First it was “Well, you have to understand that it’s hard to release a game for PC – there is so much different hardware, and the game does run fine on some computers.” Yeah, sure, it’s hard to code a game that works well on every computer. But if you can’t handle that (or in this case can’t hire people who can handle that), then you shouldn’t release a game for PC at all. I hate it when games don’t get a PC release, but I’d still rather see them say “No, we can’t make a decent PC-game, so we won’t release one”.

    And the second favorite thing for them to say was something about “Well you can’t blame us! We didn’t do the port!” Sure, no, but I think that the people at Volition (or at least THQ, and I think they had some representative at that forum too) had some say in when the port was ready for release. They shouldn’t have approved and published a game that doesn’t work.

    And finally, when I stopped visiting the forum, they had stopped with excuses and were just saying “This forum isn’t meant to just be a place where you complain about this. Please stop talking about it – people want to talk about other things too.”

    Fair enough wanting one topic not to be present in every thread, but the way it was expressed was basically a “You’ve said what’s bothering you, so shut up now ok?” – as if it’s a good idea to just shut up after you’ve been sold shoddy merchandise and the company hasn’t even really admitted that it’s shoddy.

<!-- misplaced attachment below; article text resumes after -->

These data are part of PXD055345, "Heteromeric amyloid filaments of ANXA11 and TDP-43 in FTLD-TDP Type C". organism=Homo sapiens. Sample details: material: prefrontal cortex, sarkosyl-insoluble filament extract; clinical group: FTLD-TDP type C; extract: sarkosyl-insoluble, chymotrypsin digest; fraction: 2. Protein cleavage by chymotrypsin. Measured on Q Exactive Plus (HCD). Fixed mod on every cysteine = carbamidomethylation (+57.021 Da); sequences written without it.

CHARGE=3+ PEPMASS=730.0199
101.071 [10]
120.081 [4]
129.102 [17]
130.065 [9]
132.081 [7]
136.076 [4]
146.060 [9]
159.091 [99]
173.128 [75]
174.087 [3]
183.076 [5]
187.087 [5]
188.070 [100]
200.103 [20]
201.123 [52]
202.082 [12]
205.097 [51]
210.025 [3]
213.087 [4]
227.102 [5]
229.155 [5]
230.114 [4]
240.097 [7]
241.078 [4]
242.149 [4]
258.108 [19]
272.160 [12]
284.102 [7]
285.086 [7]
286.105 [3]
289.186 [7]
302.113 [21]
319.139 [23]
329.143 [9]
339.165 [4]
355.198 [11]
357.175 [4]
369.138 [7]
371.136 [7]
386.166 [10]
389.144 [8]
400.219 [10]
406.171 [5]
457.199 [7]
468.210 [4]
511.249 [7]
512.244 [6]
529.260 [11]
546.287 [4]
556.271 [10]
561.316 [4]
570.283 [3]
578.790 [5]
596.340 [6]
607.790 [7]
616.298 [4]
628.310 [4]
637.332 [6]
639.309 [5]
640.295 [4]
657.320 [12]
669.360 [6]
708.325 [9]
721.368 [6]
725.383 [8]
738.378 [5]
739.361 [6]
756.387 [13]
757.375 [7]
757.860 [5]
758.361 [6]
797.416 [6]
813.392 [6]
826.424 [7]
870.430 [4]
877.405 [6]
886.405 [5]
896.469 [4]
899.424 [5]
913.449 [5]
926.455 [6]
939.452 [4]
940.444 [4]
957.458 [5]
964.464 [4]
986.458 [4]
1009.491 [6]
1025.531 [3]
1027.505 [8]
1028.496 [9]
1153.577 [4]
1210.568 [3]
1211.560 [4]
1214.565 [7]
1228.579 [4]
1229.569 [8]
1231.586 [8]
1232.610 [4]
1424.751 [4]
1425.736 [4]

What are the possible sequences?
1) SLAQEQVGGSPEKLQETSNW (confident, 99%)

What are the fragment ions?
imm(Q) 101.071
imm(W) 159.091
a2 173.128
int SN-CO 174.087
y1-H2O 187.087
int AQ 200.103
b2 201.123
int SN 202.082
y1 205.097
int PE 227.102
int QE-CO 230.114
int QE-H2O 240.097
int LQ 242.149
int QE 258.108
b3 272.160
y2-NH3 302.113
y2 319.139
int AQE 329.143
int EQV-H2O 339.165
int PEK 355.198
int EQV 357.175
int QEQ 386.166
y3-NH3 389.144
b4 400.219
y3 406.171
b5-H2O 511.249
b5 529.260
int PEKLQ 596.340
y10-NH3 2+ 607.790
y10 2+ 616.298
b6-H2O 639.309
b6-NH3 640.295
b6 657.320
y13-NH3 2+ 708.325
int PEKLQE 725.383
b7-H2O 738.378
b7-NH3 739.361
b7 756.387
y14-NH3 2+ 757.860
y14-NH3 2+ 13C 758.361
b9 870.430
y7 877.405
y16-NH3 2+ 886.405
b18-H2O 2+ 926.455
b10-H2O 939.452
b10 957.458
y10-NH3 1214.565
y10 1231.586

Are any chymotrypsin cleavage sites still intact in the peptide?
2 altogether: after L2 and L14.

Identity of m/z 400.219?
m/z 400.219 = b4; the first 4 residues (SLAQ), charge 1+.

Wow, this got long, really sorry. I just thought I’d say why I won’t buy Saint’s Row 3 – at least not at full price. Even if they’re doing the port themselves now, I don’t trust that they actually care about PC gamers.

    • Dominic White says:

      Volition didn’t do the port for SR2. It was outsourced. Apparently, the Red Faction: Armageddon port is great, though, as they did it in-house.

      Still, while Volition make good games, they have…. Issues. During a dev Q&A they outright lied about what the RF:G difficulty settings changed (you just have less health, and items cost more), claiming that it would be a much fuller package. They also get very, very defensive (and angry, apparently) if you suggest that they could have given the player a ‘respawn world’ cheat/feature in RF:G. Especially weird, considering some story missions already do that, so the functionality already exists…

      So, yeah, looking forward to SR3, but I think I’ll wait for the dust to settle and for the bullshit to fade before I buy it.

    • Squirrelfanatic says:

      Yeah, sounds as if one should wait for the first reviews and user reports. I mean, that is always a good idea, but seems to be especially true in this case. Oh, and a demo would be ace. Given their history in these things, Volition could really convince people with showing them that the game works fine on their machine.

  15. Urthman says:

    It still makes me really sad that Alec and other people writing about this game have to be half-apologetic for the fact that it is silly and crazy and doesn’t worry about making sense or having everything fit into rigorous world-building and plot-writing.

    If you’d asked me 20 years ago, I would’ve guessed that by 2010 crazy games like this that use the ability of computer graphics to do anything, unbounded by real-world constraints, would be more of the rule than the exception.